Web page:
Cite as "AILA InfoNet Doc. No. 03022647 (posted Feb. 26, 2003)"
“DOMESTIC SECURITY ENFORCEMENT ACT OF 2003” (a.k.a. PATRIOT Act II)
Draft legislation prepared by the Department of Justice (DOJ) and recently
leaked to the public contains a number of provisions that would diminish
significantly the already compromised due process rights of lawful permanent
residents and other non-citizens. Under the pretext of fighting terrorism and
enhancing homeland security, this draft legislation, entitled the “Domestic
Security Enhancement Act of 2003” (DSEA), proposes to, among other things:
expand significantly the Immigration and Nationality Act’s expedited removal
provisions, enhance criminal penalties for minor immigration violations, expand
the Attorney General’s authority to bar and remove non-citizens from the U.S. on
national security grounds, and authorize removal of aliens even to countries
whose governments are not recognized by the United States.
While the Domestic Security Enhancement Act has not yet been introduced in
Congress, the draft that was leaked indicates that the DOJ continues to explore
ways to amplify its law enforcement and intelligence gathering authorities. Such
authorities were expanded significantly in the wake of September 11 when
Congress passed the PATRIOT Act. The DSEA would broaden the executive branch’s
discretionary powers still more by further marginalizing the due process rights
of non-citizens, while circumscribing judicial checks on executive branch
The expansion of authority proposed by DOJ in this draft raises important
concerns given that the House and Senate Judiciary Committees, charged with
oversight of the DOJ, have criticized the agency for failing to clearly and
adequately explain how it is implementing the PATRIOT Act’s provisions.
Meaningful congressional review of the impact of the PATRIOT Act’s expansion of
executive powers on the rights of immigrants is vitally necessary before
embarking on an initiative to further shield executive decision-making from the
checks and balances that are the hallmark of our system.
If enacted, the DSEA would trigger the following additional, unacceptable
encroachments on the rights of foreign nationals in the U.S.:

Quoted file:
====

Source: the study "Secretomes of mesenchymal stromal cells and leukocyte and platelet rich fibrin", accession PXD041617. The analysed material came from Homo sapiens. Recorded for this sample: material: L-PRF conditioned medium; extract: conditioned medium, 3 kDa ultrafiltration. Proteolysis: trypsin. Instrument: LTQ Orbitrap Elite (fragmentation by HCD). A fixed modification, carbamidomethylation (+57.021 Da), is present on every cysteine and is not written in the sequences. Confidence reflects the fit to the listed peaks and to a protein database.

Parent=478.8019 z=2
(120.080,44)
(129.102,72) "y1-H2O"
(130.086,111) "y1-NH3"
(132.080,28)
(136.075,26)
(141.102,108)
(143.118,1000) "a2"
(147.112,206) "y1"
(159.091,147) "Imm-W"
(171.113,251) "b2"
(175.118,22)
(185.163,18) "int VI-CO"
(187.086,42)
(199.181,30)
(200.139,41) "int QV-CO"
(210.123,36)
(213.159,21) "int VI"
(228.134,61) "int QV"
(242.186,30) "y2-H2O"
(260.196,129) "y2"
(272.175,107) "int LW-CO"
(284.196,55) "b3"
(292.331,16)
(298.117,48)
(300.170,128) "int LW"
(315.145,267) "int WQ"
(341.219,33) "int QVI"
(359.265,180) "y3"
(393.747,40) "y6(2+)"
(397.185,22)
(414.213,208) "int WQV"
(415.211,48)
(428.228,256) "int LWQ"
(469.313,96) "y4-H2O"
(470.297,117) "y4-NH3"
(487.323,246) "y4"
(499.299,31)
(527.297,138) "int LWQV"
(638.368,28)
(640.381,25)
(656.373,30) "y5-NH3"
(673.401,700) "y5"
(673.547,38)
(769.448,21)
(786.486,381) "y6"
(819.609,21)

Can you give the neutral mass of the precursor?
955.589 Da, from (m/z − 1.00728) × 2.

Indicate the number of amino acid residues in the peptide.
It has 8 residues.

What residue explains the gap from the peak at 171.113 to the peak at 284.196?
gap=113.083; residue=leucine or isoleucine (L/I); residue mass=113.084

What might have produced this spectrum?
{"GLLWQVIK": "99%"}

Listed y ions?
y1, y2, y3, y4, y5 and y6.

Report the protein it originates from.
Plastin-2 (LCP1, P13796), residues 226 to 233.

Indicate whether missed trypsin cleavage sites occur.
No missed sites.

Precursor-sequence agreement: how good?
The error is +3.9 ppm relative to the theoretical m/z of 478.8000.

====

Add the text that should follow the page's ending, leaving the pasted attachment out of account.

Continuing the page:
- Authorize Secret Arrests. Section 201 would prohibit disclosure of
the names of individuals detained in the course of an international terrorism
investigation, including individuals who have been detained for minor
immigration violations. As we have seen already since the September 11
tragedy, huge number of foreign nationals have been arrested and detained
under a veil of secrecy for minor immigration infractions that have nothing to
do with terrorism simply because of their ethnic or religious background.
Section 201 attempts to statutorily legitimate the secretive nature of these
- Open Immigration Files to Local Police. Section 311 would undermine
trust between police departments and immigrant communities by opening
sensitive visa files to local police for the enforcement of complex
immigration laws about which they often know little. This proposal has
surfaced despite the fact that many local police departments already have
announced their opposition to enforcing federal immigration laws.
- Strip U.S. Citizenship for Associational Activities. Section 501
would expand the grounds for expatriating U.S. citizens to include joining,
serving in, or providing material support to a designated terrorist
organization. Rescission of U.S. citizenship could obtain even when the
‘material support’ is simply a lawful charitable donation to further the
lawful activities of a designated organization. Targeted individuals
potentially could find themselves consigned to indefinite detention as